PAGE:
design and cultures 2 home

Biomorphic Styling

From Da Vinci's flying machines to Gaudi's catherdral buttresses based on human tendons, designers have long looked to nature for inspiration. In the 1990's, as a backlash against the genericism of Modernism and it's emphasis on clean, stark lines, a new emphasis on organic forms developed.

The 1990's marked an era of usability, honesty and environmental concern; consumers were becoming more technologically sophisticated. Capitalizing on these occurrences is what is known as 'biodesign', fore fronted by designer Luigi Colani and the Canon Camera. Biodesign's rounded, more organic shapes and stylings lent itself to greater usability, less resistance and greater harmony with nature. Biodesign can be seen in everything from vacuum cleaners to iMacs". people.bu.edu/burbank/pdf_downloads/PrdDsgn_Sample.pdf

"Nature is the starting point. This is the central concept in Prof. Luigi Colani`s philosophy of bio-dynamics. Colani, who gains much of his inspiration from nature, stresses that his designs consist of shapes based on the creations of nature: "I do not more than imitate the truths revealed to me by nature!" colani.ch/english.htm

More about Luigi Colani:


Other suggested links for biomorphic design and architecture:



Modern Sculpture

Geesh, I'm meant to cover "modern sculpture" in half of a one-hour lecture? Luckily we've covered some of the major turning points previously - the Cubist influence, for example on Russian Constructivism and Italian Futurism; the "readymades" of Marcel Duchamp; minimalism and abstraction (which we'll be covering more next week).

I think that the best way to tackle such a broad subject in such a short time is to look at a couple of significant 20th century sculptors:

Isamu Noguchi (1904-1988) American-Japanese sculptor and product designer

"Isamu Noguchi sought to make sculpture useful in everyday life, and his furniture and interior designs are an important part of this project. Noguchi most actively worked in this field during the 1940s, creating furniture and interiors that displayed the biomorphic imagery of his contemporary sculpture. After the Second World War Noguchi traveled to Japan, where in 1951 he created the first paper and bamboo Akari lamps. Noguchi continued to design new Akari models for the rest of his career." www.noguchi.org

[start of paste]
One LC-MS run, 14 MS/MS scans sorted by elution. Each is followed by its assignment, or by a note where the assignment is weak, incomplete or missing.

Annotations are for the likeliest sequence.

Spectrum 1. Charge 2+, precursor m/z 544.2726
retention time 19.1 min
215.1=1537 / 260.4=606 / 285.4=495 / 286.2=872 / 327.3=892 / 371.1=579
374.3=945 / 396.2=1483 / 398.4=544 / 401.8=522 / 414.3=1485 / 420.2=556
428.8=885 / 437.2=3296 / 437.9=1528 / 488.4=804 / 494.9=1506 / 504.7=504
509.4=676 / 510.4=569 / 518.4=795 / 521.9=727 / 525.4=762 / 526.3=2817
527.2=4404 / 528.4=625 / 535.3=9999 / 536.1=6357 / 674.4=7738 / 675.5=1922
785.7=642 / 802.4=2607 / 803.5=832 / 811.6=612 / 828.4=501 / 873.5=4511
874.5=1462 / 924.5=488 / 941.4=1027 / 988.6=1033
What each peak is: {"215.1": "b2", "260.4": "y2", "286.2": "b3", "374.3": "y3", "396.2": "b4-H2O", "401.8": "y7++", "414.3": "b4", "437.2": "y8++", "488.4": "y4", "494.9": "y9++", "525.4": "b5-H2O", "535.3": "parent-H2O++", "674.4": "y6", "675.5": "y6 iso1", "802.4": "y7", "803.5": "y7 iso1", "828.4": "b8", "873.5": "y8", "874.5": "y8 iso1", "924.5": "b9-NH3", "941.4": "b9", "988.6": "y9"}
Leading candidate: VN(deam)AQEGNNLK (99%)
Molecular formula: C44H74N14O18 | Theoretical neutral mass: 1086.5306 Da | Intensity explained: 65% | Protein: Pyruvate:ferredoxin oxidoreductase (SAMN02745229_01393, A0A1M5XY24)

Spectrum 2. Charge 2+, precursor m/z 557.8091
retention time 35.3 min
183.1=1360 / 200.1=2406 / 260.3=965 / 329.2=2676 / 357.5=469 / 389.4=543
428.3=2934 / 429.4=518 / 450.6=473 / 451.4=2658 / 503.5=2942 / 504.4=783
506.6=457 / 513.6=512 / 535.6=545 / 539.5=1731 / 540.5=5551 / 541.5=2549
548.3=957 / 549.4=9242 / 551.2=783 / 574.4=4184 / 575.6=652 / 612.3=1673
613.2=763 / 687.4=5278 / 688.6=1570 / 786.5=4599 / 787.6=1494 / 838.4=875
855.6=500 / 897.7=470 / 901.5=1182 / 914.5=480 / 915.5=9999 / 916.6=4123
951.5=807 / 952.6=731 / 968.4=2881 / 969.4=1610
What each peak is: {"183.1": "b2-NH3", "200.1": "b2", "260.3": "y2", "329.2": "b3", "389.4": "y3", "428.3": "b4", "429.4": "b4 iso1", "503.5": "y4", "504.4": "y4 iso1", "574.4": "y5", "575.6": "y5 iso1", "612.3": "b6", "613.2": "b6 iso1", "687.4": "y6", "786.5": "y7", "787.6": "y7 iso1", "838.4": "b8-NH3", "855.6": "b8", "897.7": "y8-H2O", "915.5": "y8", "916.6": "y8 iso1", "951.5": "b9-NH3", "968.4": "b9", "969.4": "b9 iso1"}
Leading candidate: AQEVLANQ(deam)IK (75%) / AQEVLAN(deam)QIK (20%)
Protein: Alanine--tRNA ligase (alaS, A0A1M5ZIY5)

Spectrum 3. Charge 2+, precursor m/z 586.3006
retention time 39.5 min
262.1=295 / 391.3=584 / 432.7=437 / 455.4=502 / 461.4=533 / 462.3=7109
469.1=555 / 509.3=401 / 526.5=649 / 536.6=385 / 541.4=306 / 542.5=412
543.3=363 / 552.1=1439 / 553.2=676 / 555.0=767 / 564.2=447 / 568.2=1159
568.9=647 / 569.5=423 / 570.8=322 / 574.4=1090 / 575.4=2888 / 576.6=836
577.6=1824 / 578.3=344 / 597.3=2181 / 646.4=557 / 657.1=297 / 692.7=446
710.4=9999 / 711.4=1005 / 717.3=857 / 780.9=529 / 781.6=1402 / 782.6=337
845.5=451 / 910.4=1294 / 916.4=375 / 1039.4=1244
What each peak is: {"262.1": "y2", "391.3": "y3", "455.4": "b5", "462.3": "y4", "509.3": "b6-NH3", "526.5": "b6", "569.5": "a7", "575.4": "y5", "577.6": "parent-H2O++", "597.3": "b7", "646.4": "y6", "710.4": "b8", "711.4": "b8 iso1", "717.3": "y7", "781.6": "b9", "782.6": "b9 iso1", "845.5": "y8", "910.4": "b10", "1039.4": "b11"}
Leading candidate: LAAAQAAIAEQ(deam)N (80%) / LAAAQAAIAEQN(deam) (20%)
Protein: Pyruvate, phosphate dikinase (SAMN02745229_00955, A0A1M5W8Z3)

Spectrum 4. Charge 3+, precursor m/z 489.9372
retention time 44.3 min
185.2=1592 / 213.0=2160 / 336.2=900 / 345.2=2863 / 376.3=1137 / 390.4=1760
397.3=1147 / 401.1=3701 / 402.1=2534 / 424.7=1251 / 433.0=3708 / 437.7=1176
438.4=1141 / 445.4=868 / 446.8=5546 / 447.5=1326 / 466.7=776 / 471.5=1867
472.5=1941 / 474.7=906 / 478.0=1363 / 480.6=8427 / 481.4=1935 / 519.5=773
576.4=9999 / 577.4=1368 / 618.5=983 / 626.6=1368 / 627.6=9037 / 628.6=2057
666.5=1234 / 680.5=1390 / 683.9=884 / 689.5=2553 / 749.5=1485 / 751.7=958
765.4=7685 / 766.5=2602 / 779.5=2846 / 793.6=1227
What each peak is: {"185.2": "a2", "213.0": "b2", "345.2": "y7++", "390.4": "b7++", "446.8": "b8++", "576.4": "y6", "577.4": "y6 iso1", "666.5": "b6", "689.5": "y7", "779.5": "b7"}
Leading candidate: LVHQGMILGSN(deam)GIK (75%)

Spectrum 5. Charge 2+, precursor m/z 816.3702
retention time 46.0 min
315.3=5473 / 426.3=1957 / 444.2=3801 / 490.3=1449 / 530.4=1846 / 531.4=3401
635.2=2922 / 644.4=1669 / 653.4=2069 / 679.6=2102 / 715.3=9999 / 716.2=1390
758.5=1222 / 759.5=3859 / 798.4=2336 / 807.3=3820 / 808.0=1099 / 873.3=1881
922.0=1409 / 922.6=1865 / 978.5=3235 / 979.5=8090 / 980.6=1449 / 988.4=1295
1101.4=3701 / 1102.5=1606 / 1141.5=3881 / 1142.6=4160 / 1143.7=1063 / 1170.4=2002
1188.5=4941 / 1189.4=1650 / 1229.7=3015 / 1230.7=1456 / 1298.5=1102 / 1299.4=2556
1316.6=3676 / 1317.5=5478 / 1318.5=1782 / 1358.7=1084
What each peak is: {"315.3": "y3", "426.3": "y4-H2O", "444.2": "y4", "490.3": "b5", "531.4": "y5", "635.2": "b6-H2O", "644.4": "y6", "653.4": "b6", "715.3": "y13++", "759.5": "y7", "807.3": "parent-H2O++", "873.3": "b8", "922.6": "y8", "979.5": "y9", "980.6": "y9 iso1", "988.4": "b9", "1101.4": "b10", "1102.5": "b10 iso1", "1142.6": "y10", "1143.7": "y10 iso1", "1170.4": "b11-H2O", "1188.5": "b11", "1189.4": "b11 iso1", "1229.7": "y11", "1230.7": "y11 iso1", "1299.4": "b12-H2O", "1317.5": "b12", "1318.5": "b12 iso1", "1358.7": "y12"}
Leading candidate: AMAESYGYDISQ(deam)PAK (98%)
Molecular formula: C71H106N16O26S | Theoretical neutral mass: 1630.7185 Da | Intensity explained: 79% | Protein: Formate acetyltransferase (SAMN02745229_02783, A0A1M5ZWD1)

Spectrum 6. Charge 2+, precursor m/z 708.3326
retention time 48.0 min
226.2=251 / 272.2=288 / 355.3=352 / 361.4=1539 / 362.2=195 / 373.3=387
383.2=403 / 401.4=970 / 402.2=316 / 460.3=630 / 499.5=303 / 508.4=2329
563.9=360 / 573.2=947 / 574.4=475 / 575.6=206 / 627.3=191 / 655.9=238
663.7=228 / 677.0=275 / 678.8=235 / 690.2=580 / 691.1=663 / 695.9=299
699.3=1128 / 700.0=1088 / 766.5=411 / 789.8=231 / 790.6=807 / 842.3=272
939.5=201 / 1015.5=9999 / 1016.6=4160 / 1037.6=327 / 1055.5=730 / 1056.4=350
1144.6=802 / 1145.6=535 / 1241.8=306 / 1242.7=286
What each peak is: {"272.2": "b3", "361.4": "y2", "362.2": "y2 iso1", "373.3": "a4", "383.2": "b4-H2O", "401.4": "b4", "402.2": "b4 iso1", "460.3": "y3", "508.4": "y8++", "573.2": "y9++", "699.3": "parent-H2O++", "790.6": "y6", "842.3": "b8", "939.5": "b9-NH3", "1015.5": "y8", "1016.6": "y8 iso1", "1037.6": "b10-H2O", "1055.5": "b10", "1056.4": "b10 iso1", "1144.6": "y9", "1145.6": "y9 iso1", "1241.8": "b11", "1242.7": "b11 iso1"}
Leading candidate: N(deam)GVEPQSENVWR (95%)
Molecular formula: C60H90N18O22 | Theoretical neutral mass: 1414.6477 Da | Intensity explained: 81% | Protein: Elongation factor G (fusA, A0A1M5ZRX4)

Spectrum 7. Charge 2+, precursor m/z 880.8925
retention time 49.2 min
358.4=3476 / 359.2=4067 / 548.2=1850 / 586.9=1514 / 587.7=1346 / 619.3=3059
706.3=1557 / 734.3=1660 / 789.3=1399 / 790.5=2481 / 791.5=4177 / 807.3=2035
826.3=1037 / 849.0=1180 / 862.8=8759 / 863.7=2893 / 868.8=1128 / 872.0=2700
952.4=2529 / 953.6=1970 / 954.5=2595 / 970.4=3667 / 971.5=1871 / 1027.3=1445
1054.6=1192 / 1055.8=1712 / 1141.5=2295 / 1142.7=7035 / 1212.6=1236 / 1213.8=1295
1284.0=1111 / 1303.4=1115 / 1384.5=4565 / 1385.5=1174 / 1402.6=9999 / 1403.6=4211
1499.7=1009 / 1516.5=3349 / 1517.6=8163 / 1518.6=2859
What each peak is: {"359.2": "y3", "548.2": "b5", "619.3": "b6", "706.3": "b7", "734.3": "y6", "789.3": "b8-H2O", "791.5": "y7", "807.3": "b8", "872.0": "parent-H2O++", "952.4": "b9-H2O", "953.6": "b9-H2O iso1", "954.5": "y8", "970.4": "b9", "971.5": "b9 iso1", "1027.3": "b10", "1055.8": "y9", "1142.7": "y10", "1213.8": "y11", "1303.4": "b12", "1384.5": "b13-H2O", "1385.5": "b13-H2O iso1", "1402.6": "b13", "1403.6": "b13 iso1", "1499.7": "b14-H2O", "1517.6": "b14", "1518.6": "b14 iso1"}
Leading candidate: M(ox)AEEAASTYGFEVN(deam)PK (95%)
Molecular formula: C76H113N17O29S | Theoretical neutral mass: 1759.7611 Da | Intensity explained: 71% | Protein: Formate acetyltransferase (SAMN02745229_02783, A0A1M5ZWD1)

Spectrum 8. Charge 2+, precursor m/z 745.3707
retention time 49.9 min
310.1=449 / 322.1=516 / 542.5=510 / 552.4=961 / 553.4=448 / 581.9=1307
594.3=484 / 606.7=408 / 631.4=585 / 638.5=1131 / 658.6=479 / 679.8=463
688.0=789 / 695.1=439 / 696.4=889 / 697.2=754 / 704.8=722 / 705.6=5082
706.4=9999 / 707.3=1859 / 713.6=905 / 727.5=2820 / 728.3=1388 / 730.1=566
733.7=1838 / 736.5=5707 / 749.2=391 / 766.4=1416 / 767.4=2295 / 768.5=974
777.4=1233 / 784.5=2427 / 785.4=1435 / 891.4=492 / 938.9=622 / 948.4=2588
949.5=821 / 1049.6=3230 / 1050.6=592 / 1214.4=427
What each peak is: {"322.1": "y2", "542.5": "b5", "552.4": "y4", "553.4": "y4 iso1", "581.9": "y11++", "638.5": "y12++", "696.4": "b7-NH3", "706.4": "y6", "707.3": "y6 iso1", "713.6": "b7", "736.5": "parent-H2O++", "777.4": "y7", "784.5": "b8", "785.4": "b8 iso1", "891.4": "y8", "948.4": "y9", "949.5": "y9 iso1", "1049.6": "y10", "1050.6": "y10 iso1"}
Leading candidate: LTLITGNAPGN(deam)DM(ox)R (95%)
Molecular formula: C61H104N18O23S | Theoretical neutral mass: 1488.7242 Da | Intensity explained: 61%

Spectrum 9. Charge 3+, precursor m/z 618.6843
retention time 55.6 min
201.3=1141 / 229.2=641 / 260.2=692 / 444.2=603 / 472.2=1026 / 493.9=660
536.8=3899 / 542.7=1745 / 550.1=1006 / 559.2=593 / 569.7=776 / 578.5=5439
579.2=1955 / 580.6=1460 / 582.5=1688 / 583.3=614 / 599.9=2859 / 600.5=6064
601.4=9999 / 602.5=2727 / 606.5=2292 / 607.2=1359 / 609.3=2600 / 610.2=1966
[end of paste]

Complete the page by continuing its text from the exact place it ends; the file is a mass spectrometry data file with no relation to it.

Google Image search for isamu noguchi





Henry Moore (1898-1986) English Sculptor, painter

Moore was from a very working class background, with left-wing ideals and a stong work ethic. Watching a documentary on his life, I was very surprised to hear of his time as a bayonet instructor during WWI, as his work has always struck me as very gentle.

He established a home/workshop known as Perry Green where he worked for many decades producing some of the world's best recognised modern art sculptures. His work ranged in it's level of abstraction, from stylised but recognisable draped figures to the more familiar 'blobs with holes'.
henry-moore-fdn.co.uk ( this site has some 360 degree panoramas and a great range of images and info)
Google Image search for henry moore

Robert Klippel (1920-2001) Australian Sculptor

Australia isn't exactly well known for it's sculptors. Perhaps this is partly because large scale works are difficult to transport and we're so isolated? One Australian-born sculptor did, however, have an impact on modern sculpture - friend and collaborator with Surrealist artist James Gleeson, sculptor Robert Klippel had a long and illustrious career. He started out as a figurative woodcarver, but moved on to making assemblages of metal, wood and plastic 'found objects'.

retrokat.com quite nice sites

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